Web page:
The singer went live on Instagram with comedian Jeff Ross to reflect on their friend's legacy.

Emotions ran high on Interstate 405 as John Mayer and Jeff Ross drove Bob Saget's car home from Los Angeles International Airport on Wednesday. The singer and comedian went live on Mayer's Instagram, sharing laughter and tears while reminiscing about their friend.

Saget was found unresponsive in his room at the Ritz Carlton in Orlando on Sunday after performing a stand-up show in Jacksonville the night before. Mayer and Ross are two of the many comrades and fans who have expressed an outpouring of gratitude for the 65-year-old actor.

Bob Saget and John Mayer
Bob Saget and John Mayer
| Credit: Matt Winkelmeyer/Getty Images)

"I've never known a human being on this earth who could give that much love individually and completely to that many people in a way that made each person feel like he was a main character in their life, and they were a main character in his life," Mayer said of his pal of 15 years. "It's like music to be able to say, 'I loved that guy.'"

Over the course of the 25-minute livestream, Mayer repeatedly clarified that his own love and grief for Saget is not meant to take away from anyone else's.

"We are just a couple of stars in the galaxy of Bob Saget's loved ones," he said. "This is one story out of a gigantic tapestry of stories with people."

The singer had taken to his Instagram twice before earlier this week, sharing photos with his "brother Bob," and writing, "I've met many people in my life, but when Bob crossed my path, I just held onto him, and I wasn't letting go. I knew he was the realest thing. I would like you to know that the man you hope was as awesome as you think was way beyond what you can ever imagine."

Mayer and Ross marveled at the positivity Saget radiated despite his often raw deal in life. The Full House patriarch and America's Funniest Home Videos host was no stranger to grief, having lost both of his sisters at young ages.

"He had every reason under the sun not to trust the system, because in a lot of ways, a lot of times, that system failed him," Mayer said. "And his joy and his innocence in the face of a life that really took from him in places was his middle finger to it all."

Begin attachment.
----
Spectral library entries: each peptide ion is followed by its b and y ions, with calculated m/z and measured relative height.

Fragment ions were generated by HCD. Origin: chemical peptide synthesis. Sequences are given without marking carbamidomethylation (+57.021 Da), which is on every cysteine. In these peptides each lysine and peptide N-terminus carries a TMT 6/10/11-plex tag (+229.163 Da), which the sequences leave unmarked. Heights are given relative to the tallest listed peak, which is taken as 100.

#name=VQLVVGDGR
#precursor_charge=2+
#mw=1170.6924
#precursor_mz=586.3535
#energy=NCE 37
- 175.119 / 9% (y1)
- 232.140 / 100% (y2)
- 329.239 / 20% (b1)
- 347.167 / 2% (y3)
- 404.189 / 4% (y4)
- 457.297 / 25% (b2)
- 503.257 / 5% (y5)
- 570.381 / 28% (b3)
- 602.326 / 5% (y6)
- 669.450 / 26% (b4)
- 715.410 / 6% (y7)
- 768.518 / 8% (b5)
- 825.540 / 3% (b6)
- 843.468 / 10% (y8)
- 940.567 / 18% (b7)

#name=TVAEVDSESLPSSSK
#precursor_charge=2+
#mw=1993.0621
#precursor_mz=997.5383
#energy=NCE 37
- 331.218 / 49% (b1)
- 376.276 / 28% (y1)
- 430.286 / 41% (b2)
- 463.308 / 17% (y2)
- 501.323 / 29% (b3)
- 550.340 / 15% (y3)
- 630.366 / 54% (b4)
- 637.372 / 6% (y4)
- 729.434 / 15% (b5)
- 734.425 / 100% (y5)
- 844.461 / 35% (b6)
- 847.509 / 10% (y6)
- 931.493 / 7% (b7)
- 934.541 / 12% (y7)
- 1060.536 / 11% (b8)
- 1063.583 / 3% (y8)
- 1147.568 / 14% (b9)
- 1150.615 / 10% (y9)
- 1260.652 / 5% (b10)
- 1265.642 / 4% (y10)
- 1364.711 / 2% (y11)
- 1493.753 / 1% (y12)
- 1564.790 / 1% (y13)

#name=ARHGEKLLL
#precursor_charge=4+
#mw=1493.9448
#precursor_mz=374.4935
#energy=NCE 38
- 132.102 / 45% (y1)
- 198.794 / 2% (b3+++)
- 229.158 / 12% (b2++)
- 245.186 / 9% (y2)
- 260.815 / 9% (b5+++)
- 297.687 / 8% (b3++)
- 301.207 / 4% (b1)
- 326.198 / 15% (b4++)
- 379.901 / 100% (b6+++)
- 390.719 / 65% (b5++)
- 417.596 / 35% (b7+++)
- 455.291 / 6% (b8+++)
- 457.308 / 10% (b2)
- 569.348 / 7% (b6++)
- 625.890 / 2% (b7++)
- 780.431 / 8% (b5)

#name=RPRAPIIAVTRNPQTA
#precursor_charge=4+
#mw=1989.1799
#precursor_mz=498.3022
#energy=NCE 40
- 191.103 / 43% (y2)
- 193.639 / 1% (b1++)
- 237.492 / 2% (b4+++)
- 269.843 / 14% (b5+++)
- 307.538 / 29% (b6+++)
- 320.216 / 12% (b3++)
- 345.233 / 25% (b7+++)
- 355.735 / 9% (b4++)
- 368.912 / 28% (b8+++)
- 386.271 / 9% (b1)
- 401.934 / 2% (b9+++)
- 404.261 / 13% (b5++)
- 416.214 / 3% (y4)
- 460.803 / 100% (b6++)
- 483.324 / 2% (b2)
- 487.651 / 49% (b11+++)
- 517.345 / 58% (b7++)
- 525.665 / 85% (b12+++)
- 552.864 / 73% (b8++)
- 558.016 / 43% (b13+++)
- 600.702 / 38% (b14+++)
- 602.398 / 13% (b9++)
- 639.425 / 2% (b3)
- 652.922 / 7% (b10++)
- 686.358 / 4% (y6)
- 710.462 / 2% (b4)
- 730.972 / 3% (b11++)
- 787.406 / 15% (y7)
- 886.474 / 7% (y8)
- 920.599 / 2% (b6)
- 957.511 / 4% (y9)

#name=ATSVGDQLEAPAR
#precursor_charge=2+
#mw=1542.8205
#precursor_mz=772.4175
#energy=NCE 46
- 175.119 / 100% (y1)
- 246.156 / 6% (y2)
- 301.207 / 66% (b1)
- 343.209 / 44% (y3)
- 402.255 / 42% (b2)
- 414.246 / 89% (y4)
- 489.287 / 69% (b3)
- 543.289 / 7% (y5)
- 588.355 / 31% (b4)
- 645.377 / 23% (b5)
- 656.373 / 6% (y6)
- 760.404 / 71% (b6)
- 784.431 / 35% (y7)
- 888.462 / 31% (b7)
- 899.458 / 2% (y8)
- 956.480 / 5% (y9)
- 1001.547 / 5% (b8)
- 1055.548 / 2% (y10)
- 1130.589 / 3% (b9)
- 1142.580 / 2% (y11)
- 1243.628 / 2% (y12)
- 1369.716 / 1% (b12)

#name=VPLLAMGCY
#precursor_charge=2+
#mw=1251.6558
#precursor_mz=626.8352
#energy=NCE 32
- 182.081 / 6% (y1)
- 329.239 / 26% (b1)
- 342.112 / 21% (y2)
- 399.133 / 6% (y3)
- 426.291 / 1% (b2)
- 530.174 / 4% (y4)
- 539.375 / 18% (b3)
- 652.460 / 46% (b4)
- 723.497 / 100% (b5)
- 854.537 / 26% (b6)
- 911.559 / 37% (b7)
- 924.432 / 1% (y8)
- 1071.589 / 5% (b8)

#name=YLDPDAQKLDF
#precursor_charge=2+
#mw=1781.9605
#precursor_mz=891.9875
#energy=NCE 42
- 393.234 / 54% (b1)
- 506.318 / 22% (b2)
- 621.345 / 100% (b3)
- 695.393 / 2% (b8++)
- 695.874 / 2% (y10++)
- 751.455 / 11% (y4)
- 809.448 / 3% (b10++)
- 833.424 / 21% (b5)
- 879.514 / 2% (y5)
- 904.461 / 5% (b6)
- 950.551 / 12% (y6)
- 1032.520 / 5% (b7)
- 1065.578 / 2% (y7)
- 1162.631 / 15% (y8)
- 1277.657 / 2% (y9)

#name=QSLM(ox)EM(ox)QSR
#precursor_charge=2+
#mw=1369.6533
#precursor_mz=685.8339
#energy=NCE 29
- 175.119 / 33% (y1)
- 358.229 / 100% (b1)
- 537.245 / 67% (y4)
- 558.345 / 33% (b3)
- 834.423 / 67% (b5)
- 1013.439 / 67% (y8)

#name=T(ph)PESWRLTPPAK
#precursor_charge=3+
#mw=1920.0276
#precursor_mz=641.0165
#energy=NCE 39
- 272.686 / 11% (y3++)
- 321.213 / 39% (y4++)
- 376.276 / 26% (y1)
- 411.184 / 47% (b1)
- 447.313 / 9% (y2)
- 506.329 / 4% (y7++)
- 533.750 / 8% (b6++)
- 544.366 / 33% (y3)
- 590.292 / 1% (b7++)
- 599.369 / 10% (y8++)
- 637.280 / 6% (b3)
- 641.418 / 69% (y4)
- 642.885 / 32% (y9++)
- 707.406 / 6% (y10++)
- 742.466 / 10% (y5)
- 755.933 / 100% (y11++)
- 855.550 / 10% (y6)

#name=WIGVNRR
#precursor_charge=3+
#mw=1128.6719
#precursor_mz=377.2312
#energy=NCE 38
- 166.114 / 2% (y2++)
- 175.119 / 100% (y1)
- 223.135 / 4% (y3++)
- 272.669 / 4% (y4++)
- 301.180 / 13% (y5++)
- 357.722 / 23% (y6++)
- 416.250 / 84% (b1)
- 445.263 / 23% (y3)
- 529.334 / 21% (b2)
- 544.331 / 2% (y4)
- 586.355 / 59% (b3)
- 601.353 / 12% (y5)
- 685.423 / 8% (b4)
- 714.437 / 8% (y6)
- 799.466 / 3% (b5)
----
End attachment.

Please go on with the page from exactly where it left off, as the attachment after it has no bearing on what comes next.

As Mayer addressed his struggle to come to terms with Saget's death, he told viewers, "Get ready for some records." Mayer noted that at a time like this, he would have turned to Saget for words of wisdom, calling him, "a professor of grief."

"We're not made to mourn forever," Ross added. "We mourn and then we move on, and Bob helped teach me that."

The pair smiled as they joked about what Saget would be saying if he could see them now and what onlookers must have been thinking when they passed the unlikely duo.

Ross, the self-appointed "Roastmaster General," joked, "Everybody's driving by going, 'Why are Johnny Depp and Pitbull driving that Prius?'"

Before signing off, Ross left viewers with a message about scleroderma, the disease to which Saget lost his sister, Gay.

"Bob never asked anything of anyone except the scleroderma benefit every year, so if there is a message to any of this, follow @srfcure on Instagram," Ross said. "If you have it in your heart and you have a few extra shekels in your pocket, it's definitely a worthy cause, and maybe it'll keep us from having to do the damn benefit this year."

Mayer concluded by saying he will keep repeating "I love you, Bob" aloud as he grapples with the loss.

"I don't know if this was his first life or his 70th life," Mayer said. "That man made it to the waterfall. I promise you that."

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